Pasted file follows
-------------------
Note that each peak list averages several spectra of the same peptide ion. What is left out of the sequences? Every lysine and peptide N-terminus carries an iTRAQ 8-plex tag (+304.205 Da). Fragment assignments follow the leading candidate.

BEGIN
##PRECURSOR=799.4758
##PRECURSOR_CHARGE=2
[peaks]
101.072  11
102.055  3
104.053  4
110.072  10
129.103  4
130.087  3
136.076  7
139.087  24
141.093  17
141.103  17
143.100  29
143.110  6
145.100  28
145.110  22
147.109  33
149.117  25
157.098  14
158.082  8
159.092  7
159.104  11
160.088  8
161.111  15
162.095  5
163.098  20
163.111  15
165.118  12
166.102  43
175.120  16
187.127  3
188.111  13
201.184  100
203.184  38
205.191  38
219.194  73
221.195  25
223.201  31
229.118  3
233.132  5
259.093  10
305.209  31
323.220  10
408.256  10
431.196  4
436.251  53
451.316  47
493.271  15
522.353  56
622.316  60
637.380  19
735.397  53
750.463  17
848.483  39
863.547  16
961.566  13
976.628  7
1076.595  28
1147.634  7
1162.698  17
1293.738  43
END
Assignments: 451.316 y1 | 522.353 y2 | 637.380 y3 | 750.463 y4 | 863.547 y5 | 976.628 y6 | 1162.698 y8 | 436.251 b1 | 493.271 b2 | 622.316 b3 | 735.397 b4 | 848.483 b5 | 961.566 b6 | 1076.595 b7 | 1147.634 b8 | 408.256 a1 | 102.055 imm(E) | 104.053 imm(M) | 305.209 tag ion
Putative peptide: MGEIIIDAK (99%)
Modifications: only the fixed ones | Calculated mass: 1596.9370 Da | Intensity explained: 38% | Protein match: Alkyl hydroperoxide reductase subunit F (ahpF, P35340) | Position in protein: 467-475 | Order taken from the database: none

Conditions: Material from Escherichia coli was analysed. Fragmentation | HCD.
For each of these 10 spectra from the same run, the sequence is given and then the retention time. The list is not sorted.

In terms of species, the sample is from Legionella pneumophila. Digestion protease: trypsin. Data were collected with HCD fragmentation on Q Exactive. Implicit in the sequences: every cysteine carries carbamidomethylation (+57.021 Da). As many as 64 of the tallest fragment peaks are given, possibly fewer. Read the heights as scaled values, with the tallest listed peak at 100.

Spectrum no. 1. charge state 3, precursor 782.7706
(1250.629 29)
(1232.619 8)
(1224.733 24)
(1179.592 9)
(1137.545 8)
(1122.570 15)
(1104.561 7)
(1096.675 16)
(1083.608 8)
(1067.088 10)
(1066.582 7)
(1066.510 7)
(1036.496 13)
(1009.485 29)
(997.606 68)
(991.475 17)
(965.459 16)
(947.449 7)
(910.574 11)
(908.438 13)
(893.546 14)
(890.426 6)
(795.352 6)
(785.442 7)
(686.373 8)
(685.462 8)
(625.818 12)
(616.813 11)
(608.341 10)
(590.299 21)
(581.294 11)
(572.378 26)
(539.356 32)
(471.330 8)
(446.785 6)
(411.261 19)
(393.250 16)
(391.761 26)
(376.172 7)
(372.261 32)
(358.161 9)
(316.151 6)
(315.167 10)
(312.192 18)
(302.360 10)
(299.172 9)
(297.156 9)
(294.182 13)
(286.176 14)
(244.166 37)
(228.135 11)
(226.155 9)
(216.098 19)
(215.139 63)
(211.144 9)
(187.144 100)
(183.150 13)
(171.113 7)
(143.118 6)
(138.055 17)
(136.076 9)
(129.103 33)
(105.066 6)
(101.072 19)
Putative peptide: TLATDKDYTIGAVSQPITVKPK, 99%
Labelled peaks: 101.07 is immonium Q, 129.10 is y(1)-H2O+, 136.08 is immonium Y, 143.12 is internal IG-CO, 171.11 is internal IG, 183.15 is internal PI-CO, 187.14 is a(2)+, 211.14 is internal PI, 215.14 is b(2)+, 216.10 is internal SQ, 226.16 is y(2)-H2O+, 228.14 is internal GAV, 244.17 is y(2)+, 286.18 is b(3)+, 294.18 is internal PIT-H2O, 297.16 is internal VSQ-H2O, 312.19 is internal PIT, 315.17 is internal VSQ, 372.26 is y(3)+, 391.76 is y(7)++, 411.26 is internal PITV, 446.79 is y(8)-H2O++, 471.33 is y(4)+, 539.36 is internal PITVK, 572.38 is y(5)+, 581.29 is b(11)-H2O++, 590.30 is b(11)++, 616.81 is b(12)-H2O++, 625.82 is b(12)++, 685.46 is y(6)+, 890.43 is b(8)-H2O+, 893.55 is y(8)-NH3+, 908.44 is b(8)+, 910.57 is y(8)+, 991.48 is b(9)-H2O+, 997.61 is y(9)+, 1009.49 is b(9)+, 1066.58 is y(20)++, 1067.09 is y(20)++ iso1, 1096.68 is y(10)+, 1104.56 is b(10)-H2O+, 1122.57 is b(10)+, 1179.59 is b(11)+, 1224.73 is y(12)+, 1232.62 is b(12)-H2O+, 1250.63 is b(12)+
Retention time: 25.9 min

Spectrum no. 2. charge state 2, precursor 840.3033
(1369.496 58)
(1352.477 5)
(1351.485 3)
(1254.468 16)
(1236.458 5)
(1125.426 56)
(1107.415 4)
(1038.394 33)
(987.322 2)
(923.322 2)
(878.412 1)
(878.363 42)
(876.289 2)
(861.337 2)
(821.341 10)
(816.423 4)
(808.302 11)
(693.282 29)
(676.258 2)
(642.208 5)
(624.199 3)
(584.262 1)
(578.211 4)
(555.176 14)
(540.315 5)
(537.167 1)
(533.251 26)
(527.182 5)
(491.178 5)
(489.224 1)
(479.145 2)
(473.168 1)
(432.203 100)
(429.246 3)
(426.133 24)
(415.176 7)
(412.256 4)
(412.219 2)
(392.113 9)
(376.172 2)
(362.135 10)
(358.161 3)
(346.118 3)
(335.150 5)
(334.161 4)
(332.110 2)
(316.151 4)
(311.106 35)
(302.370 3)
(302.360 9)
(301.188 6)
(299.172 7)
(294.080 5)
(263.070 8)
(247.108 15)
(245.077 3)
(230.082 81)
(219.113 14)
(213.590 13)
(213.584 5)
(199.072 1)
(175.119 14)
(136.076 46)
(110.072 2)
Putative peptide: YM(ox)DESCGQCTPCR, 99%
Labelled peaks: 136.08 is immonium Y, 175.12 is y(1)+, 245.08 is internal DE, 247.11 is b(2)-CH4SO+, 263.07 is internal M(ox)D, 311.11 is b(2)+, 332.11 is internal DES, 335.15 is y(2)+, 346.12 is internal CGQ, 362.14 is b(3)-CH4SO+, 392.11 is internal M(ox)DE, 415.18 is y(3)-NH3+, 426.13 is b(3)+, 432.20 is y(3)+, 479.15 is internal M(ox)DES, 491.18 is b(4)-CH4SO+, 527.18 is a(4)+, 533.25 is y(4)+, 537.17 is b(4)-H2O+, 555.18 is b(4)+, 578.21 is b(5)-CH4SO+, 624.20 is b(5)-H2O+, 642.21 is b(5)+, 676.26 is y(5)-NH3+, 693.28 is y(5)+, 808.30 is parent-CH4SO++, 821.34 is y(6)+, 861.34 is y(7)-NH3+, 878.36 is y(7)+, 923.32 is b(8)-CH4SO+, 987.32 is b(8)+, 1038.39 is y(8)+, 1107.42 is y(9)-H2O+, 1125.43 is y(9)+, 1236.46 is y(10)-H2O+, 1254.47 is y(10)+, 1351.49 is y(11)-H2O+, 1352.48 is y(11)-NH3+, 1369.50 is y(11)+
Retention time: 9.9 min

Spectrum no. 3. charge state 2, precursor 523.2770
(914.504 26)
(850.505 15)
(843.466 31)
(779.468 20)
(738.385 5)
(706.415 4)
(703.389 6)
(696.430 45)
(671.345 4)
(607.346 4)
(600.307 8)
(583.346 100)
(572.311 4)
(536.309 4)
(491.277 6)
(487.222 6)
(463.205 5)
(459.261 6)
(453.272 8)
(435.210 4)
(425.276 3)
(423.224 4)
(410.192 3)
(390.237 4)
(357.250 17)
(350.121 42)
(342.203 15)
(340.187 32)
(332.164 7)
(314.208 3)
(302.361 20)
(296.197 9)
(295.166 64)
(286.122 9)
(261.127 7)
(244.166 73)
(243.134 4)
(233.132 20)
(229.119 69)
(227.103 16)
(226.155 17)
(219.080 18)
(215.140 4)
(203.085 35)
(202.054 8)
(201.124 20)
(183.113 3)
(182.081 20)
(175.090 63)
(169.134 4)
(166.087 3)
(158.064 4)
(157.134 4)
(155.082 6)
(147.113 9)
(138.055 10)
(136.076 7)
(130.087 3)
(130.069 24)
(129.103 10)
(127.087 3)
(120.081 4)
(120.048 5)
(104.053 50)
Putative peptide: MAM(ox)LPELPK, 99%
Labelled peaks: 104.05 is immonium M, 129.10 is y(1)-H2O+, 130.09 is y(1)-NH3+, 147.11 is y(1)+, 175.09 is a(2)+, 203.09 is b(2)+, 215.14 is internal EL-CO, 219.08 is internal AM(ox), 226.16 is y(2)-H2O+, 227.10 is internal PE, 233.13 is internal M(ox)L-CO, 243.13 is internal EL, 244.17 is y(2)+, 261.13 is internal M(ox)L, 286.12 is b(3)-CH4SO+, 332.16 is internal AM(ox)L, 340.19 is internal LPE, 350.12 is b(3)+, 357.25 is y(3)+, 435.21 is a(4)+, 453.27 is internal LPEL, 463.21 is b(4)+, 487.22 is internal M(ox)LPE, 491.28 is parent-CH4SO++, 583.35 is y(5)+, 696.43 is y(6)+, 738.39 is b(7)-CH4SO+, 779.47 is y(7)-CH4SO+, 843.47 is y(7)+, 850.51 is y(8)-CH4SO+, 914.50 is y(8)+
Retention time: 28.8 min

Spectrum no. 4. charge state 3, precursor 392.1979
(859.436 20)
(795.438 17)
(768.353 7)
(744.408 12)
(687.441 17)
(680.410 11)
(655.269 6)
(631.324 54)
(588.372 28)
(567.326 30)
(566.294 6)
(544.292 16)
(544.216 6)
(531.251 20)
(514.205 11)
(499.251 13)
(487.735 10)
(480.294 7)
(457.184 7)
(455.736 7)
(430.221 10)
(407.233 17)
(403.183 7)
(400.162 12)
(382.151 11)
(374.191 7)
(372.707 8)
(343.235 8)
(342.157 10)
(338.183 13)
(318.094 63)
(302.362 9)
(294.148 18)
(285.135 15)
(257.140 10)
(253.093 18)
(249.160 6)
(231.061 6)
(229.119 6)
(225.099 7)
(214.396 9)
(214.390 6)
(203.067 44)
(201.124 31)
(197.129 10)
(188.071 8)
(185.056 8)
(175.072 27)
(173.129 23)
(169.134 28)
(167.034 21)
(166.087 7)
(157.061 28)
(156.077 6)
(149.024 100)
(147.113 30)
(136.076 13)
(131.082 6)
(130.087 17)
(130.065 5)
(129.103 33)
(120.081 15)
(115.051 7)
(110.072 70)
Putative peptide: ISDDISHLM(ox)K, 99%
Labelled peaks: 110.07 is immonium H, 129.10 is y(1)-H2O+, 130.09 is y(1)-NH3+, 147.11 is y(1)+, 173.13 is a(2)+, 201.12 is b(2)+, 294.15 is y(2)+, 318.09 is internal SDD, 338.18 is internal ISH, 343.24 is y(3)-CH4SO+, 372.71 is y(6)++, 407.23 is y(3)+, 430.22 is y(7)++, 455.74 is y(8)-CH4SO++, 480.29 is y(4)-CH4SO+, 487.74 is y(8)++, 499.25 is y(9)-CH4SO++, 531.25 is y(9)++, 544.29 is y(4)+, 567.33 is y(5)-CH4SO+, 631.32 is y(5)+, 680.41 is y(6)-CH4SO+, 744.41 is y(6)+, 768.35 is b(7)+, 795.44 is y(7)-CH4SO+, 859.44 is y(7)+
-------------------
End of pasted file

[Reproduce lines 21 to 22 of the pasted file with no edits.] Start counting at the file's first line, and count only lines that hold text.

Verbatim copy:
149.117  25
157.098  14